Mathematics can be a worrisome subject for some students, but with the use of picture books during shared reading, it doesn’t have to be. Children’s literature is a spring board to capture students’ interest in math. Integrating mathematics and literacy can decrease math phobia because it’s no longer just about numbers and shapes; students can begin to apply what they understood and learned from the story to the math lesson.
According to Marston (2010), there are three types of math picture books:
1. Explicit – Books that are written for the purpose of teaching and learning math.
• Math Fables (Tang, 2004)
• Equal Shmequal (Kroll, 2005)
• The Greedy Triangle (Burns, 2008)
2. Perceived – Books that teachers identify as containing math concepts, therefore, easily lending themselves to math teaching and learning.
• Caps for Sale (Slobodkina, 1987)
• The Doorbell Rang (Hutchins, 1989)
• The Very Hungry Caterpillar (Carle, 1994)
3. Embedded – Books that encompass math concepts, but their main purpose is to entertain readers rather than actually teach math.
• Alexander, Who Used to Be Rich Last Sunday (Viorst, 1987)
• One Duck Stuck (Root, 1998)
• One Leaf Rides the Wind (Mannis, 2002)
As educators, we know that students learn best when lessons are presented to them in a meaningful way. Students have an easier time grasping concepts when they can make connections. There are many reasons to use literature in teaching mathematics, but let’s focus on how shared reading, using picture books, achieves all five mathematics process standards for students:
Figure 1. Mathematics process standards for students as recognized by the National Council of Teachers of Mathematics (NCTM)
1. Picture books connect math to the real world. When students are exposed to stories involving math concepts, they are more likely to see how math is present in their everyday life. This expands their experience and improves their performance in the classroom because math becomes more interesting since a connection can be made between the story and the world around them.
2. Picture books supply concrete, pictorial, or symbolic representations of math. When picture books containing numbers, graphs, tables, or other math symbols are used as an introduction to a new lesson, they provide students background knowledge and context so they have a basis for their thinking. As a result, students are better able to retain information and establish meaning.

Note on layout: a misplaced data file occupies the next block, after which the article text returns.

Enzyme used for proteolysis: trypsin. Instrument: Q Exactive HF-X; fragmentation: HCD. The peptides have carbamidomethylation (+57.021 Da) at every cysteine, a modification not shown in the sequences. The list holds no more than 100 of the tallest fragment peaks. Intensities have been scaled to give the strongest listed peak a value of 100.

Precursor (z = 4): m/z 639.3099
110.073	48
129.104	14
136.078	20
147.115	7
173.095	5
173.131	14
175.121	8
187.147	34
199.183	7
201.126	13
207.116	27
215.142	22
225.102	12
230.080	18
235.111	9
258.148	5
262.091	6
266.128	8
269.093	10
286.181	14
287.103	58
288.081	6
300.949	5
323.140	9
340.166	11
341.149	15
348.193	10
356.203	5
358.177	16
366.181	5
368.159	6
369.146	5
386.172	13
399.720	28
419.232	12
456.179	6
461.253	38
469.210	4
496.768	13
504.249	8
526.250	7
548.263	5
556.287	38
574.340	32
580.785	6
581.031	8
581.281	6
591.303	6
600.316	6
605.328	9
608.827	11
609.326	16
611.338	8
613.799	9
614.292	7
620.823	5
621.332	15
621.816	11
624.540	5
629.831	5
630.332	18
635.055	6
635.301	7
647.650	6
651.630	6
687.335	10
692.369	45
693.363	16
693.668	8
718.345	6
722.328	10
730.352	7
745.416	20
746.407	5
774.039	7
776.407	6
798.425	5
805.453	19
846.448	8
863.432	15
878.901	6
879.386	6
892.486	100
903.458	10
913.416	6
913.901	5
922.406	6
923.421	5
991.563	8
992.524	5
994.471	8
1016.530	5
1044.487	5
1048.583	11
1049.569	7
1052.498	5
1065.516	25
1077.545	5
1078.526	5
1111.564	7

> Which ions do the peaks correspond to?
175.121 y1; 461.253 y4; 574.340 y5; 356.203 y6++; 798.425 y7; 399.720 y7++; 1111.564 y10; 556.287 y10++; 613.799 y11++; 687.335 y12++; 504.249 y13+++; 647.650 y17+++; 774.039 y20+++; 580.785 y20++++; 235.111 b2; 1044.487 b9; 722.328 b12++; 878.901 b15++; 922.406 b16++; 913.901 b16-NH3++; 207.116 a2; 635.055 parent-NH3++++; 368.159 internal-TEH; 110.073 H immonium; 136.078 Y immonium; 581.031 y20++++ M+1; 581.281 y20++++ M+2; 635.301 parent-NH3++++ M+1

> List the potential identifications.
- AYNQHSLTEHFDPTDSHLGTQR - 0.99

3. Picture books allow math talk. When students are engaged in a story, they become equipped to discuss math as it relates to the books’ illustrations and storylines. Students are able to express their understanding and thinking in words along with numbers.
4. Picture books encourage problem-solving. Storylines have the ability to grab students’ interest that may stimulate them to ask their own questions and search for answers. As a story progresses, students are able to think through the plot and develop or consider different strategies in solving a problem based on evidence and clues found in a story.
5. Picture books help with reasoning and thinking. When we connect math and literacy, students are able to build language skills and explain reasoning. In addition, students begin to note patterns and similarities between mathematical situations and real life, which help them discover proof that leads to an answer along with other discoveries as well.
Source: Attard, C. 2017, ‘Teaching mathematics through picture books’, Scan, 36(4), pp. 6-10
Click here to enter for a chance to win one of the books pictured below to use during your next shared reading. Suggested activities included.
To learn more about Exploring Math through Literature, visit National Council of Teachers of Mathematics.
For a list of math-themed books for children categorized by skills, visit The Best Children’s Books.
For more ideas on incorporating math across the school day (and more), visit Teaching Math to Young Children by the What Works Clearinghouse, Institute for Education Sciences, U.S. Department of Education.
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